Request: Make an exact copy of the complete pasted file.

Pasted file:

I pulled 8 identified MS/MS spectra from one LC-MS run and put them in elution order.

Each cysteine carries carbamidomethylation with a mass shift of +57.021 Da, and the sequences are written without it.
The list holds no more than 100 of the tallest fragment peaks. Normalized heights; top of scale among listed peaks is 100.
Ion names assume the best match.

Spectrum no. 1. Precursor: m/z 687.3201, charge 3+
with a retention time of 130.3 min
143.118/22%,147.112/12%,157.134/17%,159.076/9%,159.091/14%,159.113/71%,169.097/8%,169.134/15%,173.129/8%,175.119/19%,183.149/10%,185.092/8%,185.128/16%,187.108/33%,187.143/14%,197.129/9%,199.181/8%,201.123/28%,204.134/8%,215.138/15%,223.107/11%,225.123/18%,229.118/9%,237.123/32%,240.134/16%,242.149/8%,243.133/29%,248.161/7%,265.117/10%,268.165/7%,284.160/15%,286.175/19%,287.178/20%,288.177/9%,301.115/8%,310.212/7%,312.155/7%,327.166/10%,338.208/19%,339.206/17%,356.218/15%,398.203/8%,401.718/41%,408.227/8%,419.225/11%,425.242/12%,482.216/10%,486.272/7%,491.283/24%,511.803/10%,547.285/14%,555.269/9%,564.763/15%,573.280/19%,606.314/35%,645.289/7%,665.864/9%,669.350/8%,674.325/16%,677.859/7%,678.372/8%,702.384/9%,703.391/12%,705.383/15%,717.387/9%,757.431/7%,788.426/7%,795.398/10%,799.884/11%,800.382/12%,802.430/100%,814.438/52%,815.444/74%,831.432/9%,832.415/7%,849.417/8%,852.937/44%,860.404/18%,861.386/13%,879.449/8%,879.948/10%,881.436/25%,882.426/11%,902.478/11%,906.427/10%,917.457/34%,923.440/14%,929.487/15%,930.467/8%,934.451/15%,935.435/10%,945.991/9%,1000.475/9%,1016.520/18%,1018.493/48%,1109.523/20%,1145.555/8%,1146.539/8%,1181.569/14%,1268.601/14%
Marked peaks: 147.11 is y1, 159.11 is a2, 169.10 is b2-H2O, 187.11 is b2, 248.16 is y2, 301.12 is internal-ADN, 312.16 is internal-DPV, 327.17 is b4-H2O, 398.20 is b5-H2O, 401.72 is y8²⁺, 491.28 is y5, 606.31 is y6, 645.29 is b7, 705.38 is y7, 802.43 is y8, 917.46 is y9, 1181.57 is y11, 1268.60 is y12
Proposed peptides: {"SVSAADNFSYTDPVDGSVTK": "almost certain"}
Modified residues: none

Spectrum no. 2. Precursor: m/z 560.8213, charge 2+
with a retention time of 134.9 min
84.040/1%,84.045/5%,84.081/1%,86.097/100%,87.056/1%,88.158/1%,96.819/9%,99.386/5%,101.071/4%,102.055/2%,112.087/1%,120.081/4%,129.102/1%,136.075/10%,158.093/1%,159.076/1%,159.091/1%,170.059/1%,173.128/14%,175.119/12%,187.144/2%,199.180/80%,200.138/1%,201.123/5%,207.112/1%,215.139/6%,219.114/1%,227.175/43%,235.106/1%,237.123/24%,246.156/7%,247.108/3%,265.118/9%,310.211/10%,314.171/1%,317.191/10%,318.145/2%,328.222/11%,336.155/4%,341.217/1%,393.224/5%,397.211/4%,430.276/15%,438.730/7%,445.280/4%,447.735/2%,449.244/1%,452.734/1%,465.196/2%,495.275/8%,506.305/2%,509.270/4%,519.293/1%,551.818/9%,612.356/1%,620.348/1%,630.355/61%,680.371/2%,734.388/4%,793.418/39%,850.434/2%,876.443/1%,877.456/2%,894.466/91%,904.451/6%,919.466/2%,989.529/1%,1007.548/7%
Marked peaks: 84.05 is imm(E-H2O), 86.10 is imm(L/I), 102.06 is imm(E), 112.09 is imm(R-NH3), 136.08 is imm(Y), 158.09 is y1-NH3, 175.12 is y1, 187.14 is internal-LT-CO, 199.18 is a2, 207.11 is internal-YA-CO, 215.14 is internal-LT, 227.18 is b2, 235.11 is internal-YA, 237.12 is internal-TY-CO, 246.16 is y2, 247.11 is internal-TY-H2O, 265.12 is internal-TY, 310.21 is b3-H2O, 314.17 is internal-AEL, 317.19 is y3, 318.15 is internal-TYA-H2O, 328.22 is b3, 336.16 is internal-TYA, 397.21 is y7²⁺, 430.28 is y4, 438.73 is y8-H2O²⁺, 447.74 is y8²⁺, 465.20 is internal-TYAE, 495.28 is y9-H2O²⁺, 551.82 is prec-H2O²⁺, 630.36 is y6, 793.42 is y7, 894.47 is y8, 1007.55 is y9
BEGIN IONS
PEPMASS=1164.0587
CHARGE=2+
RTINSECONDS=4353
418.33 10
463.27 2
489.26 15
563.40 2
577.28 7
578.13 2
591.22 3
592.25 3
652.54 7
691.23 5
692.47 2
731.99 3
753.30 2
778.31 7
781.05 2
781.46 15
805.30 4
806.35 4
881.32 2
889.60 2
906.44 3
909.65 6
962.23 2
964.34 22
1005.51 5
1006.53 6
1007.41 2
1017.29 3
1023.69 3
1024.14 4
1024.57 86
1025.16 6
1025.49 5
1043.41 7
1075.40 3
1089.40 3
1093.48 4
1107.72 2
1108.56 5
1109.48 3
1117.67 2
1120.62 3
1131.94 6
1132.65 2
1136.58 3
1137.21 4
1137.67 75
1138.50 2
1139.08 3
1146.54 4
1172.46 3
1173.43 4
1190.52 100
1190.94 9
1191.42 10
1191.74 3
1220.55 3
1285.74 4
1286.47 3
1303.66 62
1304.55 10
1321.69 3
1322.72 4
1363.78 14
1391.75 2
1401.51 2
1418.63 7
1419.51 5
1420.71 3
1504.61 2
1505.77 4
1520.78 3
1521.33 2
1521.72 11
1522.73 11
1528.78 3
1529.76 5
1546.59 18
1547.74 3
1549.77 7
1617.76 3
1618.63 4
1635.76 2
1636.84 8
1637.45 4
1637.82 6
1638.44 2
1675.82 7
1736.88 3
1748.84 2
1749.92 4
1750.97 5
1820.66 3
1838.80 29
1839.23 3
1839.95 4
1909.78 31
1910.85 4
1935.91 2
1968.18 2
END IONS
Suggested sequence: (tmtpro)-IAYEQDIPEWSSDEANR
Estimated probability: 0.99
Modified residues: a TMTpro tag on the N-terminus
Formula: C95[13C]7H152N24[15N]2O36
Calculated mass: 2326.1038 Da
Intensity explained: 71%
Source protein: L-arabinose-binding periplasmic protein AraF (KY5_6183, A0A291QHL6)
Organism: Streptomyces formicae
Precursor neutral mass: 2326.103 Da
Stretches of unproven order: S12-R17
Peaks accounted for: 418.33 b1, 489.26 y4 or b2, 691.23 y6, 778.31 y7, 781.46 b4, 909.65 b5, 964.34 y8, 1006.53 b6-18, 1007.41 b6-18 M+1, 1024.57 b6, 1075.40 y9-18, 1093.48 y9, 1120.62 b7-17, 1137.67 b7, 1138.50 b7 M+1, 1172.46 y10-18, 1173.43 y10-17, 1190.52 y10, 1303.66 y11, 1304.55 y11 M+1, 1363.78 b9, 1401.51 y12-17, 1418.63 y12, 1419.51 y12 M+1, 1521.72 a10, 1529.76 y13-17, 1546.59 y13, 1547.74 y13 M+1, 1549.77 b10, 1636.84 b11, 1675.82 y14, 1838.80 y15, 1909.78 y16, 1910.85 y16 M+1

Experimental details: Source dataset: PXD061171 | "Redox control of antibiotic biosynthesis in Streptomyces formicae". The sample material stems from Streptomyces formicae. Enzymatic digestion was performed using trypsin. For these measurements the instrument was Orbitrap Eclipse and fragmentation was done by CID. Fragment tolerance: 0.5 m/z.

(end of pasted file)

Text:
I pulled 8 identified MS/MS spectra from one LC-MS run and put them in elution order.

Each cysteine carries carbamidomethylation with a mass shift of +57.021 Da, and the sequences are written without it.
The list holds no more than 100 of the tallest fragment peaks. Normalized heights; top of scale among listed peaks is 100.
Ion names assume the best match.

Spectrum no. 1. Precursor: m/z 687.3201, charge 3+
with a retention time of 130.3 min
143.118/22%,147.112/12%,157.134/17%,159.076/9%,159.091/14%,159.113/71%,169.097/8%,169.134/15%,173.129/8%,175.119/19%,183.149/10%,185.092/8%,185.128/16%,187.108/33%,187.143/14%,197.129/9%,199.181/8%,201.123/28%,204.134/8%,215.138/15%,223.107/11%,225.123/18%,229.118/9%,237.123/32%,240.134/16%,242.149/8%,243.133/29%,248.161/7%,265.117/10%,268.165/7%,284.160/15%,286.175/19%,287.178/20%,288.177/9%,301.115/8%,310.212/7%,312.155/7%,327.166/10%,338.208/19%,339.206/17%,356.218/15%,398.203/8%,401.718/41%,408.227/8%,419.225/11%,425.242/12%,482.216/10%,486.272/7%,491.283/24%,511.803/10%,547.285/14%,555.269/9%,564.763/15%,573.280/19%,606.314/35%,645.289/7%,665.864/9%,669.350/8%,674.325/16%,677.859/7%,678.372/8%,702.384/9%,703.391/12%,705.383/15%,717.387/9%,757.431/7%,788.426/7%,795.398/10%,799.884/11%,800.382/12%,802.430/100%,814.438/52%,815.444/74%,831.432/9%,832.415/7%,849.417/8%,852.937/44%,860.404/18%,861.386/13%,879.449/8%,879.948/10%,881.436/25%,882.426/11%,902.478/11%,906.427/10%,917.457/34%,923.440/14%,929.487/15%,930.467/8%,934.451/15%,935.435/10%,945.991/9%,1000.475/9%,1016.520/18%,1018.493/48%,1109.523/20%,1145.555/8%,1146.539/8%,1181.569/14%,1268.601/14%
Marked peaks: 147.11 is y1, 159.11 is a2, 169.10 is b2-H2O, 187.11 is b2, 248.16 is y2, 301.12 is internal-ADN, 312.16 is internal-DPV, 327.17 is b4-H2O, 398.20 is b5-H2O, 401.72 is y8²⁺, 491.28 is y5, 606.31 is y6, 645.29 is b7, 705.38 is y7, 802.43 is y8, 917.46 is y9, 1181.57 is y11, 1268.60 is y12
Proposed peptides: {"SVSAADNFSYTDPVDGSVTK": "almost certain"}
Modified residues: none

Spectrum no. 2. Precursor: m/z 560.8213, charge 2+
with a retention time of 134.9 min
84.040/1%,84.045/5%,84.081/1%,86.097/100%,87.056/1%,88.158/1%,96.819/9%,99.386/5%,101.071/4%,102.055/2%,112.087/1%,120.081/4%,129.102/1%,136.075/10%,158.093/1%,159.076/1%,159.091/1%,170.059/1%,173.128/14%,175.119/12%,187.144/2%,199.180/80%,200.138/1%,201.123/5%,207.112/1%,215.139/6%,219.114/1%,227.175/43%,235.106/1%,237.123/24%,246.156/7%,247.108/3%,265.118/9%,310.211/10%,314.171/1%,317.191/10%,318.145/2%,328.222/11%,336.155/4%,341.217/1%,393.224/5%,397.211/4%,430.276/15%,438.730/7%,445.280/4%,447.735/2%,449.244/1%,452.734/1%,465.196/2%,495.275/8%,506.305/2%,509.270/4%,519.293/1%,551.818/9%,612.356/1%,620.348/1%,630.355/61%,680.371/2%,734.388/4%,793.418/39%,850.434/2%,876.443/1%,877.456/2%,894.466/91%,904.451/6%,919.466/2%,989.529/1%,1007.548/7%
Marked peaks: 84.05 is imm(E-H2O), 86.10 is imm(L/I), 102.06 is imm(E), 112.09 is imm(R-NH3), 136.08 is imm(Y), 158.09 is y1-NH3, 175.12 is y1, 187.14 is internal-LT-CO, 199.18 is a2, 207.11 is internal-YA-CO, 215.14 is internal-LT, 227.18 is b2, 235.11 is internal-YA, 237.12 is internal-TY-CO, 246.16 is y2, 247.11 is internal-TY-H2O, 265.12 is internal-TY, 310.21 is b3-H2O, 314.17 is internal-AEL, 317.19 is y3, 318.15 is internal-TYA-H2O, 328.22 is b3, 336.16 is internal-TYA, 397.21 is y7²⁺, 430.28 is y4, 438.73 is y8-H2O²⁺, 447.74 is y8²⁺, 465.20 is internal-TYAE, 495.28 is y9-H2O²⁺, 551.82 is prec-H2O²⁺, 630.36 is y6, 793.42 is y7, 894.47 is y8, 1007.55 is y9
BEGIN IONS
PEPMASS=1164.0587
CHARGE=2+
RTINSECONDS=4353
418.33 10
463.27 2
489.26 15
563.40 2
577.28 7
578.13 2
591.22 3
592.25 3
652.54 7
691.23 5
692.47 2
731.99 3
753.30 2
778.31 7
781.05 2
781.46 15
805.30 4
806.35 4
881.32 2
889.60 2
906.44 3
909.65 6
962.23 2
964.34 22
1005.51 5
1006.53 6
1007.41 2
1017.29 3
1023.69 3
1024.14 4
1024.57 86
1025.16 6
1025.49 5
1043.41 7
1075.40 3
1089.40 3
1093.48 4
1107.72 2
1108.56 5
1109.48 3
1117.67 2
1120.62 3
1131.94 6
1132.65 2
1136.58 3
1137.21 4
1137.67 75
1138.50 2
1139.08 3
1146.54 4
1172.46 3
1173.43 4
1190.52 100
1190.94 9
1191.42 10
1191.74 3
1220.55 3
1285.74 4
1286.47 3
1303.66 62
1304.55 10
1321.69 3
1322.72 4
1363.78 14
1391.75 2
1401.51 2
1418.63 7
1419.51 5
1420.71 3
1504.61 2
1505.77 4
1520.78 3
1521.33 2
1521.72 11
1522.73 11
1528.78 3
1529.76 5
1546.59 18
1547.74 3
1549.77 7
1617.76 3
1618.63 4
1635.76 2
1636.84 8
1637.45 4
1637.82 6
1638.44 2
1675.82 7
1736.88 3
1748.84 2
1749.92 4
1750.97 5
1820.66 3
1838.80 29
1839.23 3
1839.95 4
1909.78 31
1910.85 4
1935.91 2
1968.18 2
END IONS
Suggested sequence: (tmtpro)-IAYEQDIPEWSSDEANR
Estimated probability: 0.99
Modified residues: a TMTpro tag on the N-terminus
Formula: C95[13C]7H152N24[15N]2O36
Calculated mass: 2326.1038 Da
Intensity explained: 71%
Source protein: L-arabinose-binding periplasmic protein AraF (KY5_6183, A0A291QHL6)
Organism: Streptomyces formicae
Precursor neutral mass: 2326.103 Da
Stretches of unproven order: S12-R17
Peaks accounted for: 418.33 b1, 489.26 y4 or b2, 691.23 y6, 778.31 y7, 781.46 b4, 909.65 b5, 964.34 y8, 1006.53 b6-18, 1007.41 b6-18 M+1, 1024.57 b6, 1075.40 y9-18, 1093.48 y9, 1120.62 b7-17, 1137.67 b7, 1138.50 b7 M+1, 1172.46 y10-18, 1173.43 y10-17, 1190.52 y10, 1303.66 y11, 1304.55 y11 M+1, 1363.78 b9, 1401.51 y12-17, 1418.63 y12, 1419.51 y12 M+1, 1521.72 a10, 1529.76 y13-17, 1546.59 y13, 1547.74 y13 M+1, 1549.77 b10, 1636.84 b11, 1675.82 y14, 1838.80 y15, 1909.78 y16, 1910.85 y16 M+1

Experimental details: Source dataset: PXD061171 | "Redox control of antibiotic biosynthesis in Streptomyces formicae". The sample material stems from Streptomyces formicae. Enzymatic digestion was performed using trypsin. For these measurements the instrument was Orbitrap Eclipse and fragmentation was done by CID. Fragment tolerance: 0.5 m/z.